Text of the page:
“I’m trying to help these folks begin to think about taking responsibility for their life and giving them a leg up — you know, when they get out of jail — to perhaps rehabilitate themselves and not be burdened again with unwanted children and all that comes with that,” Benningfield told CBS News.
The judge’s order has riled the state American Civil Liberties Union, however, which called it “unconstitutional” and an encroachment on inmates’ “reproductive autonomy and bodily integrity” in a written statement. The county’s district attorney general, Bryant Dunaway, also came out against it and told News Channel 5 that decisions about long-term contraception are “personal in nature” and not appropriate for a judge to push.
“I think that’s just something the court system should not encourage or mandate,” Dunaway said.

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Apple owes Ireland more than $15 billion in back taxes

The Irish government is setting up an escrow fund to facilitate the collection of an estimated 13 billion Euros–$15.2 billion—in back taxes from Apple Inc. The arrangement is the product of months of intensive negotiations between Ireland, Apple, and the European Union and resolves European Union complaints from a year ago that the Irish government had been giving the iPhone giant an unacceptably lenient break on corporate taxes.
A custodian appointed jointly by Apple and the government will oversee the new account, which Apple will deposit funds into until it has paid the tax debt in full, said the Irish finance ministry in a statement. One or more investment managers will also help manage the funds.
The case dates back to August 2016, when the EU’s Competition Commission ruled that Ireland had been giving Apple a special corporate tax break and that the deal broke state-aid rules. The commission ordered Apple’s tax dues to be recalculated in accordance with EU regulations, resulting in a 13 billion-Euro back-tax obligation that Apple was on the hook to pay.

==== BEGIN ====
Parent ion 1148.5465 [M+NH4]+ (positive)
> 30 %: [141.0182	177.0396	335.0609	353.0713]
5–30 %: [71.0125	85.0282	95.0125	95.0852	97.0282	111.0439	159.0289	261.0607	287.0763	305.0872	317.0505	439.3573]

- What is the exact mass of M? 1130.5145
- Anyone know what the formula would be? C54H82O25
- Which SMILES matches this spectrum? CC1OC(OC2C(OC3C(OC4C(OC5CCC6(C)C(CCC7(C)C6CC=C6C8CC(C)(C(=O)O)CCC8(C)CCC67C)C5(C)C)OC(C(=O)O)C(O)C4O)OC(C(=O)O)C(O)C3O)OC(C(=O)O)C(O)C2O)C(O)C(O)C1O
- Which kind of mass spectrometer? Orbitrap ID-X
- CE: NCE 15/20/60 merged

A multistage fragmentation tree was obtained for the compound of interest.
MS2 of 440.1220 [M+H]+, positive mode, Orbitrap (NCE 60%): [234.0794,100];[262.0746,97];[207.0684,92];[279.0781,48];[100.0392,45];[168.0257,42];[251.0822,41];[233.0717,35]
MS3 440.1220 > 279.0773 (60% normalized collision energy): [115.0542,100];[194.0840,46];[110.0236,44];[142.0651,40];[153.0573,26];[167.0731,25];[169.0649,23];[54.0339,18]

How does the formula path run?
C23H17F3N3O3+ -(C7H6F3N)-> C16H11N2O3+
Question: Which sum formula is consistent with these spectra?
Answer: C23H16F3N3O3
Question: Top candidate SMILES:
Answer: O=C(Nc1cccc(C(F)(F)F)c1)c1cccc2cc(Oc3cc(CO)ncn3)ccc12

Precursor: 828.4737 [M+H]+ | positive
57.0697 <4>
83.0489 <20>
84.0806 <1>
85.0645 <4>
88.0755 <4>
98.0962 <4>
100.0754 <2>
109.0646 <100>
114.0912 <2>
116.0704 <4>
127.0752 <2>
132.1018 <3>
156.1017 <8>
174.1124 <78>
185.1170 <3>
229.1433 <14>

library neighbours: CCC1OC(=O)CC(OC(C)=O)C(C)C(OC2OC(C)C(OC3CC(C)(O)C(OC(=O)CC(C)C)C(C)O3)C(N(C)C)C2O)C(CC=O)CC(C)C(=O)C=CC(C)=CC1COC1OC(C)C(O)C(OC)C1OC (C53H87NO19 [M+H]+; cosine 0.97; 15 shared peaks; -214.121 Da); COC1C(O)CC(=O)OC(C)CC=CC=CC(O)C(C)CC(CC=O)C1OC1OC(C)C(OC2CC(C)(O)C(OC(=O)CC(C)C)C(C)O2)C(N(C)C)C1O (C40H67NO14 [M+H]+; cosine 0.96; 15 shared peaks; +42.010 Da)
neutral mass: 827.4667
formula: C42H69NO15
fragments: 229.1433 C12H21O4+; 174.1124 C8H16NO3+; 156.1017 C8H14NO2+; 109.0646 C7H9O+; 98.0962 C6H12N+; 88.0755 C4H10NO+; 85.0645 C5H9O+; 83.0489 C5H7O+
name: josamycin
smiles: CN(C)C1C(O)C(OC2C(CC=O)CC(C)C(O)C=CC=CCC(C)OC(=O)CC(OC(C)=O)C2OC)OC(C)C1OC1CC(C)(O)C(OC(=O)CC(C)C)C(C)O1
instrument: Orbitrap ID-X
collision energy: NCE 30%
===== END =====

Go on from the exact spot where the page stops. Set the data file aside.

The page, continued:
Ireland was supposed to have collected the balance from Apply by January, but negotiations and court appeals dragged out the process past this deadline. The Irish finance ministry and Apple both said that they are working to resolve the situation.
“The European Commission’s case against Ireland has never been about how much Apple pays in taxes, it’s about which government gets the money,” said Apple spokesman Josh Rosenstock. “The United States government, the Irish government and Apple all agree we’ve paid our taxes according the law. Since virtually all of our research and development takes place in the United States, according to the law, we pay the majority of our taxes in the U.S.”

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Gigantic ocean sunfish is first new species found in over 100 years

A team of scientists has identified a fourth ocean sunfish species — making it the first new sunfish species to be discovered in 130 years.

The rarely seen fish, nicknamed Hoodwinker, remained elusive despite its huge size. It can grow as long as 10 feet and weigh as much as two tons, according to a report by Newsweek.

In 2009, Marianne Nyegaard, a postdoctoral student at Australia’s Murdoch University, and her team determined from DNA samples taken from more than 150 sunfish that there are four separate species of sunfish. However, because scientists only had skin samples from three species, the researchers concluded that an as yet undiscovered fourth species must exist.

“We retraced the steps of early naturalists and taxonomists to understand how such a large fish could have evaded discovery all this time,” said Nyegaard, in the Newsweek report. “Overall, we felt science had been repeatedly tricked by this cheeky species, which is why we named it the Hoodwinker.”

In 2014, Nyegaard saw her first Hoodwinker, or Mola tecta, after getting a tip from a fishery about four gigantic sunfish stranded on a beach near Christchurch, New Zealand. Then, for the next few years, she scoured the southern hemisphere for more Hoodwinkers. With the help of local fishermen, she collected 27 samples.

Hoodwinker has a slimmer adult body than other sunfish species and lacks their protruding snout and bumpy, swollen back fin, Nyegaard says. It also is quite a bit larger than other species.

Nyegaard’s discovery is detailed in a paper published in the Zoological Journal of the Linnean Society.